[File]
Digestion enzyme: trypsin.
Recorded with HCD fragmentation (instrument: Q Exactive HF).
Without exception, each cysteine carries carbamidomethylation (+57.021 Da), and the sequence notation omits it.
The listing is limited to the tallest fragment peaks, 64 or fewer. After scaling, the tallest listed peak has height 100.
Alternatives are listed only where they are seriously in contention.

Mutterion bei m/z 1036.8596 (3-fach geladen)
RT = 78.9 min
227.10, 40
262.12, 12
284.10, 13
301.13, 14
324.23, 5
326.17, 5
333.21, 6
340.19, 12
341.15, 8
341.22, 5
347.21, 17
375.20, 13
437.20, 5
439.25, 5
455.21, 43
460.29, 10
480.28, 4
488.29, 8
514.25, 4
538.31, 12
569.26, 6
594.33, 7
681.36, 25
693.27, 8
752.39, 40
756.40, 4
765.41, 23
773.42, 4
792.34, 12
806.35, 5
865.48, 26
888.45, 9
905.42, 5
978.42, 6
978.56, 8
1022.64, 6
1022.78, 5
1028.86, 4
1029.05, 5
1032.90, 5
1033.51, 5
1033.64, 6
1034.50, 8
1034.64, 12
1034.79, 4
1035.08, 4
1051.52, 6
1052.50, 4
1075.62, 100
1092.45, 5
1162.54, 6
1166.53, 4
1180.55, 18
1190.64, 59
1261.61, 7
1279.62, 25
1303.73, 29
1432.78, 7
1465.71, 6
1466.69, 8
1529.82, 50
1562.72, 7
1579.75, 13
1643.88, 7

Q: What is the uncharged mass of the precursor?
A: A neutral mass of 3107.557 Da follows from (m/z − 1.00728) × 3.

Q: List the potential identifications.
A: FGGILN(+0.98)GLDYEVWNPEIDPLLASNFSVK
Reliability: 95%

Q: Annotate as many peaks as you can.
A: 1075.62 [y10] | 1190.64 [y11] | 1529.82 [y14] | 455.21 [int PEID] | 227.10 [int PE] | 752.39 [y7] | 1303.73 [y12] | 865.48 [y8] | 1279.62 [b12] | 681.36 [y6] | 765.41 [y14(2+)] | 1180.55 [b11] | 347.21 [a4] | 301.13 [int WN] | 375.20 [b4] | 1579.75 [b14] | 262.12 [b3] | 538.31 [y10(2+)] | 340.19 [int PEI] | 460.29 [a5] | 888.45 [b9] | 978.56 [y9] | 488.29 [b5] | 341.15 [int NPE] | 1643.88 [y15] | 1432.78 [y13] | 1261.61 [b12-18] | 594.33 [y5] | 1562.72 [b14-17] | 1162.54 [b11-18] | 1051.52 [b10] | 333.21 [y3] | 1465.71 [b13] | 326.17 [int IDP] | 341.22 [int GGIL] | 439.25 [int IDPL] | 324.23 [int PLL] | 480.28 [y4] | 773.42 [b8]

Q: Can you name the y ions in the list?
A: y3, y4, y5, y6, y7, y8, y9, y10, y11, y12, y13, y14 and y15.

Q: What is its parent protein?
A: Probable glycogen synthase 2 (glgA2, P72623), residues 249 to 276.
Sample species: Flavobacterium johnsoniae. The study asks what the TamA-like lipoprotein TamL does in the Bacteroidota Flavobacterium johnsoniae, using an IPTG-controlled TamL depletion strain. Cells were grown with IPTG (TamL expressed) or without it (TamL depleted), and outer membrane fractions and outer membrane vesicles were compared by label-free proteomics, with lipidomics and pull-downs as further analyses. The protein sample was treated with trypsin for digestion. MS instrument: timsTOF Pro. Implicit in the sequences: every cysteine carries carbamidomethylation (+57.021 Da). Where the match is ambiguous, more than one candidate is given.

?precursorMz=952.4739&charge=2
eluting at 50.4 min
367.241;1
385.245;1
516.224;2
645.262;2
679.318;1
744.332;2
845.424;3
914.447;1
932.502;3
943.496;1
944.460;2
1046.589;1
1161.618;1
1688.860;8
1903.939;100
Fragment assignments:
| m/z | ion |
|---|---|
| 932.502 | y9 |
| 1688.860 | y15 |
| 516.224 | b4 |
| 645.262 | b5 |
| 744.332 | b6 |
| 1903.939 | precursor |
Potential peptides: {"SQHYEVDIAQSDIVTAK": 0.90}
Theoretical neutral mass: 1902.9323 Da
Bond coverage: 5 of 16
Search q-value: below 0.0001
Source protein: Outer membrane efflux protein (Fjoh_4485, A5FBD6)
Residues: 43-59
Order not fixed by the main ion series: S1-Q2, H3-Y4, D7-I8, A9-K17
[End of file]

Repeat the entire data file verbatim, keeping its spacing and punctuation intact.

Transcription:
Digestion enzyme: trypsin.
Recorded with HCD fragmentation (instrument: Q Exactive HF).
Without exception, each cysteine carries carbamidomethylation (+57.021 Da), and the sequence notation omits it.
The listing is limited to the tallest fragment peaks, 64 or fewer. After scaling, the tallest listed peak has height 100.
Alternatives are listed only where they are seriously in contention.

Mutterion bei m/z 1036.8596 (3-fach geladen)
RT = 78.9 min
227.10, 40
262.12, 12
284.10, 13
301.13, 14
324.23, 5
326.17, 5
333.21, 6
340.19, 12
341.15, 8
341.22, 5
347.21, 17
375.20, 13
437.20, 5
439.25, 5
455.21, 43
460.29, 10
480.28, 4
488.29, 8
514.25, 4
538.31, 12
569.26, 6
594.33, 7
681.36, 25
693.27, 8
752.39, 40
756.40, 4
765.41, 23
773.42, 4
792.34, 12
806.35, 5
865.48, 26
888.45, 9
905.42, 5
978.42, 6
978.56, 8
1022.64, 6
1022.78, 5
1028.86, 4
1029.05, 5
1032.90, 5
1033.51, 5
1033.64, 6
1034.50, 8
1034.64, 12
1034.79, 4
1035.08, 4
1051.52, 6
1052.50, 4
1075.62, 100
1092.45, 5
1162.54, 6
1166.53, 4
1180.55, 18
1190.64, 59
1261.61, 7
1279.62, 25
1303.73, 29
1432.78, 7
1465.71, 6
1466.69, 8
1529.82, 50
1562.72, 7
1579.75, 13
1643.88, 7

Q: What is the uncharged mass of the precursor?
A: A neutral mass of 3107.557 Da follows from (m/z − 1.00728) × 3.

Q: List the potential identifications.
A: FGGILN(+0.98)GLDYEVWNPEIDPLLASNFSVK
Reliability: 95%

Q: Annotate as many peaks as you can.
A: 1075.62 [y10] | 1190.64 [y11] | 1529.82 [y14] | 455.21 [int PEID] | 227.10 [int PE] | 752.39 [y7] | 1303.73 [y12] | 865.48 [y8] | 1279.62 [b12] | 681.36 [y6] | 765.41 [y14(2+)] | 1180.55 [b11] | 347.21 [a4] | 301.13 [int WN] | 375.20 [b4] | 1579.75 [b14] | 262.12 [b3] | 538.31 [y10(2+)] | 340.19 [int PEI] | 460.29 [a5] | 888.45 [b9] | 978.56 [y9] | 488.29 [b5] | 341.15 [int NPE] | 1643.88 [y15] | 1432.78 [y13] | 1261.61 [b12-18] | 594.33 [y5] | 1562.72 [b14-17] | 1162.54 [b11-18] | 1051.52 [b10] | 333.21 [y3] | 1465.71 [b13] | 326.17 [int IDP] | 341.22 [int GGIL] | 439.25 [int IDPL] | 324.23 [int PLL] | 480.28 [y4] | 773.42 [b8]

Q: Can you name the y ions in the list?
A: y3, y4, y5, y6, y7, y8, y9, y10, y11, y12, y13, y14 and y15.

Q: What is its parent protein?
A: Probable glycogen synthase 2 (glgA2, P72623), residues 249 to 276.
Sample species: Flavobacterium johnsoniae. The study asks what the TamA-like lipoprotein TamL does in the Bacteroidota Flavobacterium johnsoniae, using an IPTG-controlled TamL depletion strain. Cells were grown with IPTG (TamL expressed) or without it (TamL depleted), and outer membrane fractions and outer membrane vesicles were compared by label-free proteomics, with lipidomics and pull-downs as further analyses. The protein sample was treated with trypsin for digestion. MS instrument: timsTOF Pro. Implicit in the sequences: every cysteine carries carbamidomethylation (+57.021 Da). Where the match is ambiguous, more than one candidate is given.

?precursorMz=952.4739&charge=2
eluting at 50.4 min
367.241;1
385.245;1
516.224;2
645.262;2
679.318;1
744.332;2
845.424;3
914.447;1
932.502;3
943.496;1
944.460;2
1046.589;1
1161.618;1
1688.860;8
1903.939;100
Fragment assignments:
| m/z | ion |
|---|---|
| 932.502 | y9 |
| 1688.860 | y15 |
| 516.224 | b4 |
| 645.262 | b5 |
| 744.332 | b6 |
| 1903.939 | precursor |
Potential peptides: {"SQHYEVDIAQSDIVTAK": 0.90}
Theoretical neutral mass: 1902.9323 Da
Bond coverage: 5 of 16
Search q-value: below 0.0001
Source protein: Outer membrane efflux protein (Fjoh_4485, A5FBD6)
Residues: 43-59
Order not fixed by the main ion series: S1-Q2, H3-Y4, D7-I8, A9-K17